Summary: The aim of this paper was to document the ways exercise benefits the body on a cellular and genetic level. The researchers studied mice with either a varied or high-fat diet, who were either active or sedentary. The researchers recorded multiple ways in which genes and cells acted, as well as the impact on 53 types of cells found in skeletal muscle and fatty tissue. The authors intended on uncovering these mechanisms because although it is well known that exercise is critical for overall health and managing excessive weight, its underlying mechanisms are poorly understood. As a result, further developments in this area such as targeted drugs have faced issues. Through mapping the cells, genes, and cellular pathways that are modified by exercise, the authors are able to address the challenges of future research and expand the overall scientific understanding of how exercise and diet affect the body. This study is able to offer potential areas for future research, targeted drugs, or therapies that can enhance or replicate the effects of exercise.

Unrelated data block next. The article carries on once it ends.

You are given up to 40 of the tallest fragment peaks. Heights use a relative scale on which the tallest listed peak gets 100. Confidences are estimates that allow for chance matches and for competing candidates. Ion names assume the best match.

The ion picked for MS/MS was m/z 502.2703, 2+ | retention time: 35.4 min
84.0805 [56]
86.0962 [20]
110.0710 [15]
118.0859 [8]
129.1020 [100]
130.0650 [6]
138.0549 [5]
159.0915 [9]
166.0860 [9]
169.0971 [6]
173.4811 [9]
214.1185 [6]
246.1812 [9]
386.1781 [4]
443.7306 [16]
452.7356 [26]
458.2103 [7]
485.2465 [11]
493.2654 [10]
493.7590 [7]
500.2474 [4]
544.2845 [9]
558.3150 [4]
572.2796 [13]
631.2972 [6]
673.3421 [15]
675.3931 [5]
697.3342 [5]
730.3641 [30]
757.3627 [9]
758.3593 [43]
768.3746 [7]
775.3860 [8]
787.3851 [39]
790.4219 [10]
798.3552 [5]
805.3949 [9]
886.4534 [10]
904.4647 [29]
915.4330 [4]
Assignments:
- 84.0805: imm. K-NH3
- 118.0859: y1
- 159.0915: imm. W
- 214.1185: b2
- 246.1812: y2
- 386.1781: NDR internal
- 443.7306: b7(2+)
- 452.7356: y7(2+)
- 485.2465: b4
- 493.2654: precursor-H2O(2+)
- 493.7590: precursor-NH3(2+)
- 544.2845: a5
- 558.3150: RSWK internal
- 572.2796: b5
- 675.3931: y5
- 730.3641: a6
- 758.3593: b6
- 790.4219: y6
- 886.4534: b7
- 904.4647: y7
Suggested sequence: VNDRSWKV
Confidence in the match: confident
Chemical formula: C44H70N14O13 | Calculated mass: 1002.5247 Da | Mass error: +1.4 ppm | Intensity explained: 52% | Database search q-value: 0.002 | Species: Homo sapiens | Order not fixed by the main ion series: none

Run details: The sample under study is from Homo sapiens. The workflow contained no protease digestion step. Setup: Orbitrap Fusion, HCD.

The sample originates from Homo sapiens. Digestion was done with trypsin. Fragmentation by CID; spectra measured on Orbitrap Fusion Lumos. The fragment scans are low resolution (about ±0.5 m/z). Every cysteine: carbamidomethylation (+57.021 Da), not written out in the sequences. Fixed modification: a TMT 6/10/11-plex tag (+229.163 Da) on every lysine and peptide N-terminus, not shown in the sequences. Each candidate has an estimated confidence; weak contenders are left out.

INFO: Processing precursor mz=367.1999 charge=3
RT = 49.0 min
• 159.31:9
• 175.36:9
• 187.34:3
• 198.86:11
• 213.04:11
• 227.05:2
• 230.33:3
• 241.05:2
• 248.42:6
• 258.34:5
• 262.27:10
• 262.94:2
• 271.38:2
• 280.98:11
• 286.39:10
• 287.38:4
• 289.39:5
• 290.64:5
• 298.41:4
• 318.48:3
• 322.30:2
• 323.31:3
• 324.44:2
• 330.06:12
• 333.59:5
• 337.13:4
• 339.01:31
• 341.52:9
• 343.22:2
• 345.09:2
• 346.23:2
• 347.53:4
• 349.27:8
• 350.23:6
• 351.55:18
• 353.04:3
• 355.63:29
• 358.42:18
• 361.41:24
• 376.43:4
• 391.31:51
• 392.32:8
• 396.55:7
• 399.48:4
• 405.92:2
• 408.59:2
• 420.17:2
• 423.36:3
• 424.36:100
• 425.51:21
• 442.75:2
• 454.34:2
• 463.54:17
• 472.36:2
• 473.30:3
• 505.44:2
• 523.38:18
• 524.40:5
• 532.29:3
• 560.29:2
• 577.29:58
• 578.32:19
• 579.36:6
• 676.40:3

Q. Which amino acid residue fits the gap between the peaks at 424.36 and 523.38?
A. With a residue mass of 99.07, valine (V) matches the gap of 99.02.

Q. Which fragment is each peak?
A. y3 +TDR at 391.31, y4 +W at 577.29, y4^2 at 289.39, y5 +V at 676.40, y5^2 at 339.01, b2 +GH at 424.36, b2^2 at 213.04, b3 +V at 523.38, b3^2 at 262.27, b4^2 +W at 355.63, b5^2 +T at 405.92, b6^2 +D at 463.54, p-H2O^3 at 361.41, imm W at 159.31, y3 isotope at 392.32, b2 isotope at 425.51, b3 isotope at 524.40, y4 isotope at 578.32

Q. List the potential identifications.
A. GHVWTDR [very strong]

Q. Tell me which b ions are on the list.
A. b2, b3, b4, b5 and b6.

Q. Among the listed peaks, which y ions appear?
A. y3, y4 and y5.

Exercise training is critical for the prevention and treatment of obesity, but its underlying mechanisms remain incompletely understood given the challenge of profiling heterogeneous effects across multiple tissues and cell types. Here, we address this challenge and opposing effects of exercise and high-fat diet (HFD)-induced obesity at single-cell resolution in subcutaneous and visceral white adipose tissue and skeletal muscle in mice with diet and exercise training interventions. We identify a prominent role of mesenchymal stem cells (MSCs) in obesity and exercise-induced tissue adaptation. Among the pathways regulated by exercise and HFD in MSCs across the three tissues, extracellular matrix remodeling and circadian rhythm are the most prominent. Inferred cell-cell interactions implicate within- and multi-tissue crosstalk centered around MSCs. Overall, our work reveals the intricacies and diversity of multi-tissue molecular responses to exercise and obesity and uncovers a previously underappreciated role of MSCs in tissue-specific and multi-tissue beneficial effects of exercise.
Article Publication Date: 4/10/2022